Behind the clinic are three large tents for cholera treatment, isolating those cases from the other patients inside the clinic building. The tents are manned by a doctor, a nurse, and a technician from Doctors without Borders. They are assisted by nurses and personnel from the Haitian Red Cross.

Upon entering the cholera treatment tent, everyone is required to run their hands under the spigot of a five- gallon jug of chlorine while standing in a box lined with material soaked in the disinfectant. The same process is required upon exiting. Of the 12 beds available, only one is occupied, by a thin older man connected to an intravenous drip.

While there are now over 150,000 cases and more than 3,700 cholera deaths reported in Haiti, the Dominican Republic has managed to keep its cases to only 145, with no deaths.

Next to the border fence on the Dominican side is a new Health Department building, with four sinks and soap on each. Posters in Kreyol and Spanish explain briefly how cholera is transmitted and how to avoid it.

The government of the Dominican Republic, under pressure from many sectors, announced last week that it would resume repatriations to Haiti, which had been suspended after the earthquake a year ago.

Residents in one section of the nation's second largest city, Santiago, which is only two hours away from the northern border of Haiti, threatened to start expelling illegal Haitian immigrants. Protestors said that the immigrants were living in unsanitary conditions, defecating in plastic bags which were thrown on the street. Police in that city warned residents not to take the law into their own hands and then started deportations.

More than 900 Haitians have been repatriated since the beginning of this year. This prompted a call from Amnesty International to stop the deportations.

The Presidential Palace offered a clarification that the government was actually not deporting Haitians but simply increasing efforts to halt illegal immigration. It did acknowledge that it was searching for many of the convicts who escaped prison during the earthquake and announced that more than 100 convicted felons had been returned to Haitian authorities.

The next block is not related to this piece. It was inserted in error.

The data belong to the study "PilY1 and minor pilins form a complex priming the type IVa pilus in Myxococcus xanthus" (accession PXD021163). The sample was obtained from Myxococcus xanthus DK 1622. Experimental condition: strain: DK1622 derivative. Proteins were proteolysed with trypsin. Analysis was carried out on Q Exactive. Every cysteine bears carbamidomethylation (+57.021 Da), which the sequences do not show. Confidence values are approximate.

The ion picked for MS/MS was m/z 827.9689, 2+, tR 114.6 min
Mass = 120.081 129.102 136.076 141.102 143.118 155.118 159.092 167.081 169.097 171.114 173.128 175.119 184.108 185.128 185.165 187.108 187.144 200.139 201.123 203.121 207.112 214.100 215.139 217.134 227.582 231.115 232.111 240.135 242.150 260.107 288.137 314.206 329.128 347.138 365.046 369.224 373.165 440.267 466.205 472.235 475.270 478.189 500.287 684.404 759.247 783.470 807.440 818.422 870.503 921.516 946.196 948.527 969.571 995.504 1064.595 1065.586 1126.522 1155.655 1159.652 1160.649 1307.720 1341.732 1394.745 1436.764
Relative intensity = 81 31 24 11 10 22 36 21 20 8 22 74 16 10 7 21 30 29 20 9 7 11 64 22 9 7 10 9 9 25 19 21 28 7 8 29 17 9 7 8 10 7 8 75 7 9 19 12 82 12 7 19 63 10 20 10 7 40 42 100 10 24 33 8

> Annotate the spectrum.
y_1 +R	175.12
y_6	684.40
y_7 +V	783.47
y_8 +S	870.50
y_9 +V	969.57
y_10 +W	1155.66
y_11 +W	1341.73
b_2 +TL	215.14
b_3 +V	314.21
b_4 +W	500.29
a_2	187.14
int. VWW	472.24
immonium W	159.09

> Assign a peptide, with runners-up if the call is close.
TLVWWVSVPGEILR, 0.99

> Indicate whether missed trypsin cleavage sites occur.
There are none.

The U.S. State Department announced that it might introduce sanctions against the Dominican Republic if it did not do more to prevent the trafficking of Haitian children across the border. According to officials and rights groups, these children are often sold into prostitution or to organised groups of beggars.

The U.S. government spokesman said that the Dominican Republic has not brought any criminal cases against traffickers. Sanctions could include suspending economic and military aid, blocking of exports into the United States, and opposition to its votes in international organisations such as the World Bank and the International Monetary Fund.

At the end of the main street of Anse-a-Pitres, by the small rocky beach, four gaily painted 35-foot open boats ride at anchor. A policeman comes out from the whitewashed barracks which house the local complement of eight officers and blows his whistle. The small group of fishermen and traders stop and stand in silence, facing the flagpole as the flag of their nation is slowly raised.

Jesner Amboise watches as sacks of flour are prepared for loading into his boat. He says he will leave for Marigot, which is 45 minutes by truck from Jacmel, at 8 pm and arrive at 2 am the next morning.

"It is too hot to sail during the day. The sun is too strong and there is no shelter, so we make the trip at night," he said. "I used to travel with a full boatload of people. But the closing of the market has been hard on us."

"I used to make 15,000 gourdes profit from each trip, twice a week because of the number of people who would come to trade at the market," Amboise said. "Now there is only the transport of some goods. I am lucky to make 5,000 gourdes after I pay for the gas."